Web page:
Whether one names the devil “God” or “Jesus” or “progress” or “history” or “the Race” is of no importance—for what one ends up with is Satanism all the same.

In an interview with Charlie Sykes, journalist Tim Alberta cites the three temptations Satan offered to Jesus in the wilderness. He notes that the language Jesus uses to rebuke the devil here is echoed later on, when Jesus says to his own disciple, the apostle Peter, “Get behind me, Satan!”

Peter did not have a goat-headed idol on the shelf somewhere. In fact, not long before, he was the first disciple to announce his belief that Jesus is “the Messiah, the Son of the living God” (Matt. 16:16). But, Jesus said, Peter was setting his mind not “on the concerns of God, but [on] merely human concerns” (v. 23). More specifically, Peter wanted to defeat the enemies who would crucify his Lord.

Yet what strikes me about that moment is not just what Jesus said but where he said it: in the region of Caesarea Philippi. Caesarea Philippi was, as New Testament scholar Craig Keener explains, “pagan territory, near a grotto devoted to the worship of the woodland deity Pan; Herod had also dedicated a temple for the worship of Caesar there.”

And this brings us back to the head-fake religion of the goat idol in Iowa.

We recognize the goat-man hybrid as satanic, even without reading the plaque placed on it. As historian Jeffrey Burton Russell argues, the image of the devil in our cultural memory—with horns and hooves—incorporates the imagery of the Greek god Pan: the deity of wildness and wilderness, sexual expression, and freedom from restraint.

Caesarea Philippi—which was bound up with goat-god worship, named by and for the very political system that would crucify Jesus—is where Jesus chose to ask, “Who do you say I am?” (Matt. 16:15) and where he promised Peter “on this rock I will build my church, and the gates of Hades will not overcome it” (v. 18).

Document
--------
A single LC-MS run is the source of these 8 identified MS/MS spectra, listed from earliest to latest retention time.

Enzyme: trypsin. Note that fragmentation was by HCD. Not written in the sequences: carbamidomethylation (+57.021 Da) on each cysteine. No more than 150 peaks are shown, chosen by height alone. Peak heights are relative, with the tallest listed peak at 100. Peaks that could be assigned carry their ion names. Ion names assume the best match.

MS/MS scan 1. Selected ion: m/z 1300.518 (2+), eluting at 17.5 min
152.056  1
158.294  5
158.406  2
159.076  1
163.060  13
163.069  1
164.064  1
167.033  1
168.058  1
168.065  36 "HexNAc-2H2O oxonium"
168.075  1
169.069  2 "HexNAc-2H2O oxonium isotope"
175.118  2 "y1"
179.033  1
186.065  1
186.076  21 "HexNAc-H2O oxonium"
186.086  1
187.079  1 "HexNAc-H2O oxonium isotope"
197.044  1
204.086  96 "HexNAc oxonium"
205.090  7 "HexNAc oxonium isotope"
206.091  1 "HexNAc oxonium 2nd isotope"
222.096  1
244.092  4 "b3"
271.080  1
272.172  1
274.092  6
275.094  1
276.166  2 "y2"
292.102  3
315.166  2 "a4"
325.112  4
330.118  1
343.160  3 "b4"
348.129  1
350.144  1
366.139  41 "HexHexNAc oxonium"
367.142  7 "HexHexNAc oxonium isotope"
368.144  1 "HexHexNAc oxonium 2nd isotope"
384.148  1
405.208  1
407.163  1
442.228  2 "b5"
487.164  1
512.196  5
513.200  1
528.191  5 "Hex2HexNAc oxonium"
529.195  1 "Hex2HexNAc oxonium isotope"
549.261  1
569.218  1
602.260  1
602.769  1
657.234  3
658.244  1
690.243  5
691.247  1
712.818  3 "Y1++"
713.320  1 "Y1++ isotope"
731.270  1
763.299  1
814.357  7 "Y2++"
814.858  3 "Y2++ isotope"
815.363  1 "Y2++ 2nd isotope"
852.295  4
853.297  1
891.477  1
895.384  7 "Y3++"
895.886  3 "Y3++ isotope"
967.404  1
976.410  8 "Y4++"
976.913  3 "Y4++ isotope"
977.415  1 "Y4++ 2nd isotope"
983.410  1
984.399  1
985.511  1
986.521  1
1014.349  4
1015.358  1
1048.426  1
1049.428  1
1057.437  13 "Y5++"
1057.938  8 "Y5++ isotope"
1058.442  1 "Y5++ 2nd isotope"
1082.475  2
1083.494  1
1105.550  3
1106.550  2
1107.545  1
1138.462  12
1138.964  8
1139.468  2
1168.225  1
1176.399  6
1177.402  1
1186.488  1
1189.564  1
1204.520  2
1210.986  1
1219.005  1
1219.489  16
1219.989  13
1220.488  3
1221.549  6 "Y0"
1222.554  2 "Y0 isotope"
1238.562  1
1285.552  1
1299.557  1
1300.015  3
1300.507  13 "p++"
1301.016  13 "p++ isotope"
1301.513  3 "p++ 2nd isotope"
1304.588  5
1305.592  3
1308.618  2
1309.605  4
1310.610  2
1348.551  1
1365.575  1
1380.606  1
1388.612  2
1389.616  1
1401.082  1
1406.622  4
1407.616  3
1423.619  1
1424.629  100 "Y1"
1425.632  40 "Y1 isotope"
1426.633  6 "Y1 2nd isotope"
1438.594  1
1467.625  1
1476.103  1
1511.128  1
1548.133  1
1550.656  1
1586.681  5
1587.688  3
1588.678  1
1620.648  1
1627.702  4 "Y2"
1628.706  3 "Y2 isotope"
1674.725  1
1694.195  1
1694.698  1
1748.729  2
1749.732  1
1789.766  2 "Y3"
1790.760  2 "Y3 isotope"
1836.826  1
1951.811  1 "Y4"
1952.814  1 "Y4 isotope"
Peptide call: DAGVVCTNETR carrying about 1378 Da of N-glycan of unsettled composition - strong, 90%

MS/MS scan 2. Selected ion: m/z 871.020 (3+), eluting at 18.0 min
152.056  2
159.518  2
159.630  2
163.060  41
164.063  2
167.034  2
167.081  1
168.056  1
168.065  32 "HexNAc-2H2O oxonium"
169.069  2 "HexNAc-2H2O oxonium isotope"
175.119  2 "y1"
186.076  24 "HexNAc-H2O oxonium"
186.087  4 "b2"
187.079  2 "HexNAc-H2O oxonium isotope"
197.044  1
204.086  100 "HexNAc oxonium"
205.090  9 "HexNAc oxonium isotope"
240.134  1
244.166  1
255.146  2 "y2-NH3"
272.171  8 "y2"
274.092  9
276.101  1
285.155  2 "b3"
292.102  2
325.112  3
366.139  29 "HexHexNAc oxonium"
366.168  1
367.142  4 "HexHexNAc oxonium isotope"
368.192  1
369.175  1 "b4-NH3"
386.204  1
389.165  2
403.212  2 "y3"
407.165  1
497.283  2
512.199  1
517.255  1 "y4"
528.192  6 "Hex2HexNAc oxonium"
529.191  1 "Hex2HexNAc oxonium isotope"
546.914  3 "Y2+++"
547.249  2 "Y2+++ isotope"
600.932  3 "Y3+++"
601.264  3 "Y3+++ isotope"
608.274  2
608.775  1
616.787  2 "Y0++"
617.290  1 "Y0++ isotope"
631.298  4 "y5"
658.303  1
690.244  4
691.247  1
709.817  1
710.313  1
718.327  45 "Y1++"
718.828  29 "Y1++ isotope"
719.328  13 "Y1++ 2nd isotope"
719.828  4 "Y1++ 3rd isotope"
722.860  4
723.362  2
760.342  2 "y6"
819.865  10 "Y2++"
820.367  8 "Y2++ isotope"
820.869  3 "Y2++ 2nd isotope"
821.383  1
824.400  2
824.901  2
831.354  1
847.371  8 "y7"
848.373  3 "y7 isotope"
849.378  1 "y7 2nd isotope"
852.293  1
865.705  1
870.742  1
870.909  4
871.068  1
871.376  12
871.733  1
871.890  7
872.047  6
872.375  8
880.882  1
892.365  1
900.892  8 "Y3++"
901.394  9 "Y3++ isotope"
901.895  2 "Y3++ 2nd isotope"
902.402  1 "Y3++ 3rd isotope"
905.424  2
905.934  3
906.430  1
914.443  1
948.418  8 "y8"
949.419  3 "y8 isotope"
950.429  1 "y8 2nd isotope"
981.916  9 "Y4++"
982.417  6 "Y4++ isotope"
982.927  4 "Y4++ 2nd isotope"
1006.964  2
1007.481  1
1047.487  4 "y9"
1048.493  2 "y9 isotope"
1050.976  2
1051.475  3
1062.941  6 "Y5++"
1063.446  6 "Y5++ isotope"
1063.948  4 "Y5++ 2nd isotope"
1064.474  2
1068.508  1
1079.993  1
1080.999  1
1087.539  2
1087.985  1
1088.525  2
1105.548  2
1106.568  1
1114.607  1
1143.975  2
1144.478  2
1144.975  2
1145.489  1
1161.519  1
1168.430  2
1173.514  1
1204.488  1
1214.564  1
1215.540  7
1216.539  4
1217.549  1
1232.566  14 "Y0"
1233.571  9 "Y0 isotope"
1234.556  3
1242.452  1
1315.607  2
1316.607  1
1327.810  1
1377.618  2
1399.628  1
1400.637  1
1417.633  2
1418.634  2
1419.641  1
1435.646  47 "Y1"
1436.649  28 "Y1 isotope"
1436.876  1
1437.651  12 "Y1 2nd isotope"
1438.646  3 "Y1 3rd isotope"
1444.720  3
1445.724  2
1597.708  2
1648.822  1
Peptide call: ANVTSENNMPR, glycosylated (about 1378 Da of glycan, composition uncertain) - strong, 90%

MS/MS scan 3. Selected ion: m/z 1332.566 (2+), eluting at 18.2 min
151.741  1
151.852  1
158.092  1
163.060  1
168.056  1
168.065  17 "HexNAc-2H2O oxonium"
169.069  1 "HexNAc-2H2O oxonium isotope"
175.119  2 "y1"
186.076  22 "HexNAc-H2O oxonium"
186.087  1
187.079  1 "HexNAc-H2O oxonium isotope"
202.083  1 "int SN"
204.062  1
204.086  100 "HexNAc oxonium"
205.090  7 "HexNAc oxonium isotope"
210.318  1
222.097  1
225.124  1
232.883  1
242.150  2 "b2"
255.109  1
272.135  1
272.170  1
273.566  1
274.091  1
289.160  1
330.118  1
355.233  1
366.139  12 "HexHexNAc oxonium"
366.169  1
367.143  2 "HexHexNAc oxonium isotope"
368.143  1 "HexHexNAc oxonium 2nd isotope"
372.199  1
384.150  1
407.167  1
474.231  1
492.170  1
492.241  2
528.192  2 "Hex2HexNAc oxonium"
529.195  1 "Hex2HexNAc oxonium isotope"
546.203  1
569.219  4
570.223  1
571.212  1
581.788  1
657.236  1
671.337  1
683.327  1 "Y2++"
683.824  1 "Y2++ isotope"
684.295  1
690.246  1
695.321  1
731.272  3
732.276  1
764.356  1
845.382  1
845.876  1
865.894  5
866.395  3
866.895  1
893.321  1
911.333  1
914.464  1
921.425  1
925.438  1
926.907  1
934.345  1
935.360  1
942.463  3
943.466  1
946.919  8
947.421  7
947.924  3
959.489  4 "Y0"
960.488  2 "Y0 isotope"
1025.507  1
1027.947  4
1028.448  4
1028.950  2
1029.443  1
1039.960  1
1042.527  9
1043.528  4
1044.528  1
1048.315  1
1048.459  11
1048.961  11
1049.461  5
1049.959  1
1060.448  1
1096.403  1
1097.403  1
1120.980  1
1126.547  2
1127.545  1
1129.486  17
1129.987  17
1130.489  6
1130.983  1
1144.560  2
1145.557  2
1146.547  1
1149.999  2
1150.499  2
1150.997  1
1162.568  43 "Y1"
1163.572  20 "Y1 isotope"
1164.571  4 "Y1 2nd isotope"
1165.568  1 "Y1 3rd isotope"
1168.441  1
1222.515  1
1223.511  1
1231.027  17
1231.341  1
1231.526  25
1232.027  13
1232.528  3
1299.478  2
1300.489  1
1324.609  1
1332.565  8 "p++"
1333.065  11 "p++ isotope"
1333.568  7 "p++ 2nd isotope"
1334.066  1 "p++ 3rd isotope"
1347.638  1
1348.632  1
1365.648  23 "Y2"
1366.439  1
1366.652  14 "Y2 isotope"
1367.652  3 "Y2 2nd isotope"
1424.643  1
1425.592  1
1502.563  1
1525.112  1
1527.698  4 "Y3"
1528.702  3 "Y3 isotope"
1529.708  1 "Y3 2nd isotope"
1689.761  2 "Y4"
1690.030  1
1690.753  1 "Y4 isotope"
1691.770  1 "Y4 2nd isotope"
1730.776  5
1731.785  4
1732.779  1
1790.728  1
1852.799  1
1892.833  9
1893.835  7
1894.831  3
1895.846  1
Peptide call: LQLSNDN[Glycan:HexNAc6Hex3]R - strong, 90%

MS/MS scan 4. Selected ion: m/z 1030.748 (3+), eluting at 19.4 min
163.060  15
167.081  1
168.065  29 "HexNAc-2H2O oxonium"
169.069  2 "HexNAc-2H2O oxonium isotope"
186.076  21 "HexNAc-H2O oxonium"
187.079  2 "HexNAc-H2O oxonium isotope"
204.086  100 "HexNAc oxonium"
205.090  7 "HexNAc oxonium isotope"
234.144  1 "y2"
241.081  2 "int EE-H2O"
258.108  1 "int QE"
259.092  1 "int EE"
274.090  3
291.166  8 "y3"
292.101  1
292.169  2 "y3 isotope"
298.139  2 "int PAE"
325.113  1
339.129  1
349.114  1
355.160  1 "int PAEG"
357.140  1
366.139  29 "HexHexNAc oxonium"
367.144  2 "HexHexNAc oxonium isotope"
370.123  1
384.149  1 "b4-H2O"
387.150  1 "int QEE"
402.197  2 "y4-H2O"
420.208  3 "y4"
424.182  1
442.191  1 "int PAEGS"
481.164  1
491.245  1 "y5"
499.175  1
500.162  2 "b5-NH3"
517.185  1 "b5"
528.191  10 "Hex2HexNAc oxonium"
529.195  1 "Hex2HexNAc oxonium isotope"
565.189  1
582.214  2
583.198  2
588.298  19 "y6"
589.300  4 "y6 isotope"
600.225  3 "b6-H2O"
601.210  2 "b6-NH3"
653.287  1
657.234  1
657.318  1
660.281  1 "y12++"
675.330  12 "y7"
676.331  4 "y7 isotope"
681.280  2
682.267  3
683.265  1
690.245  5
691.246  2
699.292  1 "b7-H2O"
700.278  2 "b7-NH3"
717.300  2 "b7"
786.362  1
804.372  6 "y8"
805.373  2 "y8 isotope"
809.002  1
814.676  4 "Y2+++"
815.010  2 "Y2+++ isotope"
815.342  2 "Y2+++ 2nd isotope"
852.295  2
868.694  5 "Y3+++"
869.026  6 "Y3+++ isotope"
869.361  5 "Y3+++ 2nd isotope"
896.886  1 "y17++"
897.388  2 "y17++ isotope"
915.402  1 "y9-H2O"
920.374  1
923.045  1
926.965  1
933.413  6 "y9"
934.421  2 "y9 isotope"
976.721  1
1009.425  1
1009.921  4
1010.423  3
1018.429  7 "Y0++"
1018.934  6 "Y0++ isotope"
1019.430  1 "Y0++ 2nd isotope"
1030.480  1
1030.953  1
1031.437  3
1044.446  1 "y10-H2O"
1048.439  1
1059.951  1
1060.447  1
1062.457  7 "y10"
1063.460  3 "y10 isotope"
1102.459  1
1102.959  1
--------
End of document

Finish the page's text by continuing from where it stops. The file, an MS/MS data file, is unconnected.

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If Satanism were as obvious as painted pentagrams and antichrist Nativity sets, we could denounce it and rest easy that we’re on the other side of it. But the more pernicious forms of Satanism are those that offer a what of “Christianity” with a how of something else, those with the goal not of persuading our neighbors but of defeating them. For when we surrender to this strategy, we end up with a culture that’s “Christian”—but only in the sense that a Christmas tree is, not in the sense that the cross is.

It’s awful when we name our idols Baphomet, but it’s also awful when we name them according to our side’s pet causes. And worst of all is when we ascribe worth to the ways of the devil while claiming the name of Christ, trying to convince ourselves that we’re fighting for God. You can do this from the Left or the Right, with hedonism or hypocrisy. It all leads to the same place. That’s the temptation of the moment—and not one of us is exempt from its lure.

The devil you know is awful, but the devil you don’t know can be far worse.

Russell Moore is the editor in chief at Christianity Today and the director of its public theology project.